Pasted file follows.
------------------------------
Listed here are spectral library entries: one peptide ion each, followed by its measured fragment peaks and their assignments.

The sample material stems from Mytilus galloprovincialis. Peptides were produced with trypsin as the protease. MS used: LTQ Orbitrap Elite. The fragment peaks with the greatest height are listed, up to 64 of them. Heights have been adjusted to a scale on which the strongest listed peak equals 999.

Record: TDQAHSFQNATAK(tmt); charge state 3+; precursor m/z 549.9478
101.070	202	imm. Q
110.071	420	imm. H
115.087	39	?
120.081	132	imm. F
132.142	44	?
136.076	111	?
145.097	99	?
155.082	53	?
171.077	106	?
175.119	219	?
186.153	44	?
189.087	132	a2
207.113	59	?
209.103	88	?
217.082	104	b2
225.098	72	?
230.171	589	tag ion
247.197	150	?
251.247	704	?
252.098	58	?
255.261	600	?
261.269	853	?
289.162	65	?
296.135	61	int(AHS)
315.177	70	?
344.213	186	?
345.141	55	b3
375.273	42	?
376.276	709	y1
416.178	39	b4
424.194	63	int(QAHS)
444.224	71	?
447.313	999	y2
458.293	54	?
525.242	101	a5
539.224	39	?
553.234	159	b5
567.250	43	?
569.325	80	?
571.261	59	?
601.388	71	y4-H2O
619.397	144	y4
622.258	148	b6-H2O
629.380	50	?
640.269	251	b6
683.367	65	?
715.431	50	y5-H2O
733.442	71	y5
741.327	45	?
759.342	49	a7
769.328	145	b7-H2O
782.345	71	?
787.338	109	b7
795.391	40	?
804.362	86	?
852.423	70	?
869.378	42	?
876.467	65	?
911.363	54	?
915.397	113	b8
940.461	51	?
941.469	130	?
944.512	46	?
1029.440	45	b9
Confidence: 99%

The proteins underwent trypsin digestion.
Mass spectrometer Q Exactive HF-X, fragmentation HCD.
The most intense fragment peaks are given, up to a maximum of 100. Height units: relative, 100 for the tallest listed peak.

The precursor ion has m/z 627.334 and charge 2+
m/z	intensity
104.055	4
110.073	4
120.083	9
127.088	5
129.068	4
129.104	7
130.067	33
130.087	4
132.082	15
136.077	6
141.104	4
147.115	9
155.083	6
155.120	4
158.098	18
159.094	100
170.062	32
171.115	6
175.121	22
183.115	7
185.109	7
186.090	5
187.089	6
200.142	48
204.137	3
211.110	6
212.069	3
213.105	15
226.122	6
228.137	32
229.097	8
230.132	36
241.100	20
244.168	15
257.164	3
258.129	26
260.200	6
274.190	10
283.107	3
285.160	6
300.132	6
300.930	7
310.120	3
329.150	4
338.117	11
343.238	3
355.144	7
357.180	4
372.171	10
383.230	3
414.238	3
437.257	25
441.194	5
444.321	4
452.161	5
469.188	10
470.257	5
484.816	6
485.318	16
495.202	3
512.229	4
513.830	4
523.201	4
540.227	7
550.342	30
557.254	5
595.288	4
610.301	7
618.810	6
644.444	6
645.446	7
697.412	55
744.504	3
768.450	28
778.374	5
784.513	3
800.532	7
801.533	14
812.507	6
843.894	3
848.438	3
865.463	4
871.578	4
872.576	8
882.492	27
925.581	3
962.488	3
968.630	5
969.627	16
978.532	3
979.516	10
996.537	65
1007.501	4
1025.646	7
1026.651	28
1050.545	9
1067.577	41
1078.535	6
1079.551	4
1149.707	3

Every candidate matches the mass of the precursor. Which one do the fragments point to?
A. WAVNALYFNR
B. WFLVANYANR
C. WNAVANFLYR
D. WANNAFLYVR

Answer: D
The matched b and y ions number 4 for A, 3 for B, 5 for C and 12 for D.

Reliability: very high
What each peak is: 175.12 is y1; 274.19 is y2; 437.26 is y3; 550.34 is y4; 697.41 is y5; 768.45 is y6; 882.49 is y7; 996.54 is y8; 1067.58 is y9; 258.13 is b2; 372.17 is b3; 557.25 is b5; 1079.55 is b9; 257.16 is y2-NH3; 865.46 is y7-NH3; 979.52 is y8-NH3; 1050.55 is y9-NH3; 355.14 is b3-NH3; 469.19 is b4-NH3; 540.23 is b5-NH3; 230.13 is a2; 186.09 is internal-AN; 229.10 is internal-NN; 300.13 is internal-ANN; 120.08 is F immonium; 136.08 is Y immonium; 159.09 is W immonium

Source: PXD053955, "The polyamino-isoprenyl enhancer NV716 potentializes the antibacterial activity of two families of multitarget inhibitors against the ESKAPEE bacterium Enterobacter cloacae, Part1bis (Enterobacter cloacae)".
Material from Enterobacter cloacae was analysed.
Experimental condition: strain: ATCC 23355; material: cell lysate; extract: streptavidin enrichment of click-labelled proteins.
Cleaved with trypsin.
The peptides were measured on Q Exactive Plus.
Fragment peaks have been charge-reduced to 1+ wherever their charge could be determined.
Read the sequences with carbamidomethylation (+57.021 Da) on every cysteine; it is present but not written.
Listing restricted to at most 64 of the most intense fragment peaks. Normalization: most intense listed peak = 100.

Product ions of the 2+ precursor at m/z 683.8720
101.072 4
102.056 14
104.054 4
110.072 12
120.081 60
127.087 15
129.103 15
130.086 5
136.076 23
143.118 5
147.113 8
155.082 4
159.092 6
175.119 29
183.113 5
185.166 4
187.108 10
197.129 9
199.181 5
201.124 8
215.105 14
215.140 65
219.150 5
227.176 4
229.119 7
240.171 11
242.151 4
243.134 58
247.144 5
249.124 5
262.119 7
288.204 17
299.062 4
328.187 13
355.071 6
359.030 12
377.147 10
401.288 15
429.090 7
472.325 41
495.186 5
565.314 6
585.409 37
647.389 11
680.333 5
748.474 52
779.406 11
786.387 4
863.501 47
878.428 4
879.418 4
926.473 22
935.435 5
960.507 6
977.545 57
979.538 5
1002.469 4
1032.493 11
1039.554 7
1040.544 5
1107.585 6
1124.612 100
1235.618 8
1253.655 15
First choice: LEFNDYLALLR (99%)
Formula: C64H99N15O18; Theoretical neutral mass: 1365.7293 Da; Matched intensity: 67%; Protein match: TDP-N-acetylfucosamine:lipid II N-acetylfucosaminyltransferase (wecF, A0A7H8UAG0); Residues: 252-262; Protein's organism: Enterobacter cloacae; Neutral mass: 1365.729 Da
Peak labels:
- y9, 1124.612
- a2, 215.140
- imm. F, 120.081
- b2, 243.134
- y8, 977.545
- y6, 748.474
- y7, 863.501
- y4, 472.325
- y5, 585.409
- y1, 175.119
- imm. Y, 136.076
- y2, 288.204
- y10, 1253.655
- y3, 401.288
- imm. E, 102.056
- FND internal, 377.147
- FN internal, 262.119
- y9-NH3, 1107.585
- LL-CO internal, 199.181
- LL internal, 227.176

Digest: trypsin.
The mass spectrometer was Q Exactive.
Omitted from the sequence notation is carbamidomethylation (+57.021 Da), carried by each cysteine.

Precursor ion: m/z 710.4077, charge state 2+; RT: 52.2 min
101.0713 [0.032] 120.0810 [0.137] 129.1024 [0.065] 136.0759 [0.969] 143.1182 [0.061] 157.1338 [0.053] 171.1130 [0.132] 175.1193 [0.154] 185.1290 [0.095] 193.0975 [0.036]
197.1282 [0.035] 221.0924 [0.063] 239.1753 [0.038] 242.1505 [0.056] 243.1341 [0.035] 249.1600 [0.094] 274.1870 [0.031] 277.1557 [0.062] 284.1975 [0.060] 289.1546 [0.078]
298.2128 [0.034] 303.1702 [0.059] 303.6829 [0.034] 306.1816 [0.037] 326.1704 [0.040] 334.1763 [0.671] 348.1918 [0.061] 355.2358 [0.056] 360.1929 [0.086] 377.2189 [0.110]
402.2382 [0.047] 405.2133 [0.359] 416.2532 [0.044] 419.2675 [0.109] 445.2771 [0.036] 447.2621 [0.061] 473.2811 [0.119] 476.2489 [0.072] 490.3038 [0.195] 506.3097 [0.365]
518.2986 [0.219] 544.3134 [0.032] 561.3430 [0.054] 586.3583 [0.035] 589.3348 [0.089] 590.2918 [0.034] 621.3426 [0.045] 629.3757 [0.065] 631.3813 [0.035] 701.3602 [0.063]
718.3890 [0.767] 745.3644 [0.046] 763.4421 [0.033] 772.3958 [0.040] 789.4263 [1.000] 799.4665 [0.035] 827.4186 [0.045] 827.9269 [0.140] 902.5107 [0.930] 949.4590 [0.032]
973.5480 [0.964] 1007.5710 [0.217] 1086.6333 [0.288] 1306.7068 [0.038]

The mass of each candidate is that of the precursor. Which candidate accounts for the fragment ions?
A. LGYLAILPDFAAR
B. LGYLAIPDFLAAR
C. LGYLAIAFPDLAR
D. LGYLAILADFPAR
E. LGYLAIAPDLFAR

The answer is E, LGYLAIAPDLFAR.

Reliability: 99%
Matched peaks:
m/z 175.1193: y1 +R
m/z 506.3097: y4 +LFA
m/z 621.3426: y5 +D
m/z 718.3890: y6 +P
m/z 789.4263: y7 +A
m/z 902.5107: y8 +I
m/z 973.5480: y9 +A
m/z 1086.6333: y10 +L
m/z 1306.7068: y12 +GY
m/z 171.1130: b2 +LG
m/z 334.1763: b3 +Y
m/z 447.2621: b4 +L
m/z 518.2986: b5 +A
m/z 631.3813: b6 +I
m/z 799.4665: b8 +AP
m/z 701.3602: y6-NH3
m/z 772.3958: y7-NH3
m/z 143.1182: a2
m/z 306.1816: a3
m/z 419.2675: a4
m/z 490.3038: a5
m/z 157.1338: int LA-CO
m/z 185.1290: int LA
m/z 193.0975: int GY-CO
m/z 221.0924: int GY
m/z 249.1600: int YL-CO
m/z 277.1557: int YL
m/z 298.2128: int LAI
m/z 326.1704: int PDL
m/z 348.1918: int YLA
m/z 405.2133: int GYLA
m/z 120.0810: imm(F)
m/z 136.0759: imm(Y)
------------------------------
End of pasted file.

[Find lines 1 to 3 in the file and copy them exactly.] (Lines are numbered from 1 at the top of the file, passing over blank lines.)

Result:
Listed here are spectral library entries: one peptide ion each, followed by its measured fragment peaks and their assignments.

The sample material stems from Mytilus galloprovincialis. Peptides were produced with trypsin as the protease. MS used: LTQ Orbitrap Elite. The fragment peaks with the greatest height are listed, up to 64 of them. Heights have been adjusted to a scale on which the strongest listed peak equals 999.

Record: TDQAHSFQNATAK(tmt); charge state 3+; precursor m/z 549.9478